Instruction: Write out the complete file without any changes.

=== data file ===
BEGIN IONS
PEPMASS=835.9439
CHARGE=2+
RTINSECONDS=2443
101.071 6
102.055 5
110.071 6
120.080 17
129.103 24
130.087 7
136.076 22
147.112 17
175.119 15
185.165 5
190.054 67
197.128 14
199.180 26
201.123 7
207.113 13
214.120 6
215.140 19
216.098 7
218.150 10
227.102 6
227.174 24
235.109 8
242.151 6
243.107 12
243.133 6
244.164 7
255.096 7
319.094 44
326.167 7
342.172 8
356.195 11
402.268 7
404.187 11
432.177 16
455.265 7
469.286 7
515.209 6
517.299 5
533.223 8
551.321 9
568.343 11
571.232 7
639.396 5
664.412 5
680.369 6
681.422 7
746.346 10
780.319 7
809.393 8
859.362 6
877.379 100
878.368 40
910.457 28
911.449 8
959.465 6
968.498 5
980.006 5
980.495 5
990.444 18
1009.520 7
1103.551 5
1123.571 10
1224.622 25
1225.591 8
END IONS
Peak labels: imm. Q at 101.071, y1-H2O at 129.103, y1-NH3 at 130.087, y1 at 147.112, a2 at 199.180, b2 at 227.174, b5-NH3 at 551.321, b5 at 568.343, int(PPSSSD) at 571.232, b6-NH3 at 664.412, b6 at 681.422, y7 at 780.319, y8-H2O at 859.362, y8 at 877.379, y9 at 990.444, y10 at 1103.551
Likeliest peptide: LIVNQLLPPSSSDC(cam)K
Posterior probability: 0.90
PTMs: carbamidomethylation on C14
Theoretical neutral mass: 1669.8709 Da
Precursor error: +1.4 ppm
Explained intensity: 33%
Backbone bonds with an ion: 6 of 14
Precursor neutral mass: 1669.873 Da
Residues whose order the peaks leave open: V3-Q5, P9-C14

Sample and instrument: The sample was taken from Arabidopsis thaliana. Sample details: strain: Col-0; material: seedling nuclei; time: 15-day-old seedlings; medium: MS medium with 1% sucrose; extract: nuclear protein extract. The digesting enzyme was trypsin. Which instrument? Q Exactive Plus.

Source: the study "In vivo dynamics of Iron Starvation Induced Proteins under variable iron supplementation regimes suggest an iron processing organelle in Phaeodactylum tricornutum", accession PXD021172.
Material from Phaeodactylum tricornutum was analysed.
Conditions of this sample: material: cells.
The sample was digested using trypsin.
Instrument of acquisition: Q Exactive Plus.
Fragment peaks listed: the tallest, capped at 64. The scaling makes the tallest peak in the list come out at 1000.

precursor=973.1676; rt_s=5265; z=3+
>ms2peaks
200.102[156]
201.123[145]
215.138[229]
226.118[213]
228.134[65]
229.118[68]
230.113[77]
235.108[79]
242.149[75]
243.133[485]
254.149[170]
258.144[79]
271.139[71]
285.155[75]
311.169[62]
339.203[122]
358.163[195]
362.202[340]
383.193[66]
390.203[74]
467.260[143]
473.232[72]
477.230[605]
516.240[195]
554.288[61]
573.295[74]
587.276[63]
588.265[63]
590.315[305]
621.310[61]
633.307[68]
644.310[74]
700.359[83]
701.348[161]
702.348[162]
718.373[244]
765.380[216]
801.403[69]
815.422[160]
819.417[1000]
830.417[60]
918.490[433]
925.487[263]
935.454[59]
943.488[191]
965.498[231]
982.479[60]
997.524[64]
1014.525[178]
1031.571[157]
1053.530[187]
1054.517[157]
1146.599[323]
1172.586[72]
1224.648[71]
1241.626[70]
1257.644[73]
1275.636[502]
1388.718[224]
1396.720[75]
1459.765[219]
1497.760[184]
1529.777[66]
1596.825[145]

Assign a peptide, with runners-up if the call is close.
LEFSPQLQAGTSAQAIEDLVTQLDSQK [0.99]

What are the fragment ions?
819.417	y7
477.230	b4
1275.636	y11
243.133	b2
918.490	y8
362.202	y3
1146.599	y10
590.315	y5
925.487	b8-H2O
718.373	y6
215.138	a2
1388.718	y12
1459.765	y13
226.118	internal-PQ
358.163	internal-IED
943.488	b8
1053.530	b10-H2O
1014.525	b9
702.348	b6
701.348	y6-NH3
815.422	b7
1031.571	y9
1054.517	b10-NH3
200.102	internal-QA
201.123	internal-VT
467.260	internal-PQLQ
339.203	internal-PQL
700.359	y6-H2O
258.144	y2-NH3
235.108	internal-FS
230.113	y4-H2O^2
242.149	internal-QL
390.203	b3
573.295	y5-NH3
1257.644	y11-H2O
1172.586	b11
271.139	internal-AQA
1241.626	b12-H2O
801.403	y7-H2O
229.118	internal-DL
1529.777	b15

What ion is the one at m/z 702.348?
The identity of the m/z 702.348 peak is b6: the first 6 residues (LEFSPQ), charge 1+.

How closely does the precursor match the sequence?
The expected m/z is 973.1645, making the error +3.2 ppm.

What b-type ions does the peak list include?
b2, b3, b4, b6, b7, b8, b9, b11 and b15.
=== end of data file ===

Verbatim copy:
BEGIN IONS
PEPMASS=835.9439
CHARGE=2+
RTINSECONDS=2443
101.071 6
102.055 5
110.071 6
120.080 17
129.103 24
130.087 7
136.076 22
147.112 17
175.119 15
185.165 5
190.054 67
197.128 14
199.180 26
201.123 7
207.113 13
214.120 6
215.140 19
216.098 7
218.150 10
227.102 6
227.174 24
235.109 8
242.151 6
243.107 12
243.133 6
244.164 7
255.096 7
319.094 44
326.167 7
342.172 8
356.195 11
402.268 7
404.187 11
432.177 16
455.265 7
469.286 7
515.209 6
517.299 5
533.223 8
551.321 9
568.343 11
571.232 7
639.396 5
664.412 5
680.369 6
681.422 7
746.346 10
780.319 7
809.393 8
859.362 6
877.379 100
878.368 40
910.457 28
911.449 8
959.465 6
968.498 5
980.006 5
980.495 5
990.444 18
1009.520 7
1103.551 5
1123.571 10
1224.622 25
1225.591 8
END IONS
Peak labels: imm. Q at 101.071, y1-H2O at 129.103, y1-NH3 at 130.087, y1 at 147.112, a2 at 199.180, b2 at 227.174, b5-NH3 at 551.321, b5 at 568.343, int(PPSSSD) at 571.232, b6-NH3 at 664.412, b6 at 681.422, y7 at 780.319, y8-H2O at 859.362, y8 at 877.379, y9 at 990.444, y10 at 1103.551
Likeliest peptide: LIVNQLLPPSSSDC(cam)K
Posterior probability: 0.90
PTMs: carbamidomethylation on C14
Theoretical neutral mass: 1669.8709 Da
Precursor error: +1.4 ppm
Explained intensity: 33%
Backbone bonds with an ion: 6 of 14
Precursor neutral mass: 1669.873 Da
Residues whose order the peaks leave open: V3-Q5, P9-C14

Sample and instrument: The sample was taken from Arabidopsis thaliana. Sample details: strain: Col-0; material: seedling nuclei; time: 15-day-old seedlings; medium: MS medium with 1% sucrose; extract: nuclear protein extract. The digesting enzyme was trypsin. Which instrument? Q Exactive Plus.

Source: the study "In vivo dynamics of Iron Starvation Induced Proteins under variable iron supplementation regimes suggest an iron processing organelle in Phaeodactylum tricornutum", accession PXD021172.
Material from Phaeodactylum tricornutum was analysed.
Conditions of this sample: material: cells.
The sample was digested using trypsin.
Instrument of acquisition: Q Exactive Plus.
Fragment peaks listed: the tallest, capped at 64. The scaling makes the tallest peak in the list come out at 1000.

precursor=973.1676; rt_s=5265; z=3+
>ms2peaks
200.102[156]
201.123[145]
215.138[229]
226.118[213]
228.134[65]
229.118[68]
230.113[77]
235.108[79]
242.149[75]
243.133[485]
254.149[170]
258.144[79]
271.139[71]
285.155[75]
311.169[62]
339.203[122]
358.163[195]
362.202[340]
383.193[66]
390.203[74]
467.260[143]
473.232[72]
477.230[605]
516.240[195]
554.288[61]
573.295[74]
587.276[63]
588.265[63]
590.315[305]
621.310[61]
633.307[68]
644.310[74]
700.359[83]
701.348[161]
702.348[162]
718.373[244]
765.380[216]
801.403[69]
815.422[160]
819.417[1000]
830.417[60]
918.490[433]
925.487[263]
935.454[59]
943.488[191]
965.498[231]
982.479[60]
997.524[64]
1014.525[178]
1031.571[157]
1053.530[187]
1054.517[157]
1146.599[323]
1172.586[72]
1224.648[71]
1241.626[70]
1257.644[73]
1275.636[502]
1388.718[224]
1396.720[75]
1459.765[219]
1497.760[184]
1529.777[66]
1596.825[145]

Assign a peptide, with runners-up if the call is close.
LEFSPQLQAGTSAQAIEDLVTQLDSQK [0.99]

What are the fragment ions?
819.417	y7
477.230	b4
1275.636	y11
243.133	b2
918.490	y8
362.202	y3
1146.599	y10
590.315	y5
925.487	b8-H2O
718.373	y6
215.138	a2
1388.718	y12
1459.765	y13
226.118	internal-PQ
358.163	internal-IED
943.488	b8
1053.530	b10-H2O
1014.525	b9
702.348	b6
701.348	y6-NH3
815.422	b7
1031.571	y9
1054.517	b10-NH3
200.102	internal-QA
201.123	internal-VT
467.260	internal-PQLQ
339.203	internal-PQL
700.359	y6-H2O
258.144	y2-NH3
235.108	internal-FS
230.113	y4-H2O^2
242.149	internal-QL
390.203	b3
573.295	y5-NH3
1257.644	y11-H2O
1172.586	b11
271.139	internal-AQA
1241.626	b12-H2O
801.403	y7-H2O
229.118	internal-DL
1529.777	b15

What ion is the one at m/z 702.348?
The identity of the m/z 702.348 peak is b6: the first 6 residues (LEFSPQ), charge 1+.

How closely does the precursor match the sequence?
The expected m/z is 973.1645, making the error +3.2 ppm.

What b-type ions does the peak list include?
b2, b3, b4, b6, b7, b8, b9, b11 and b15.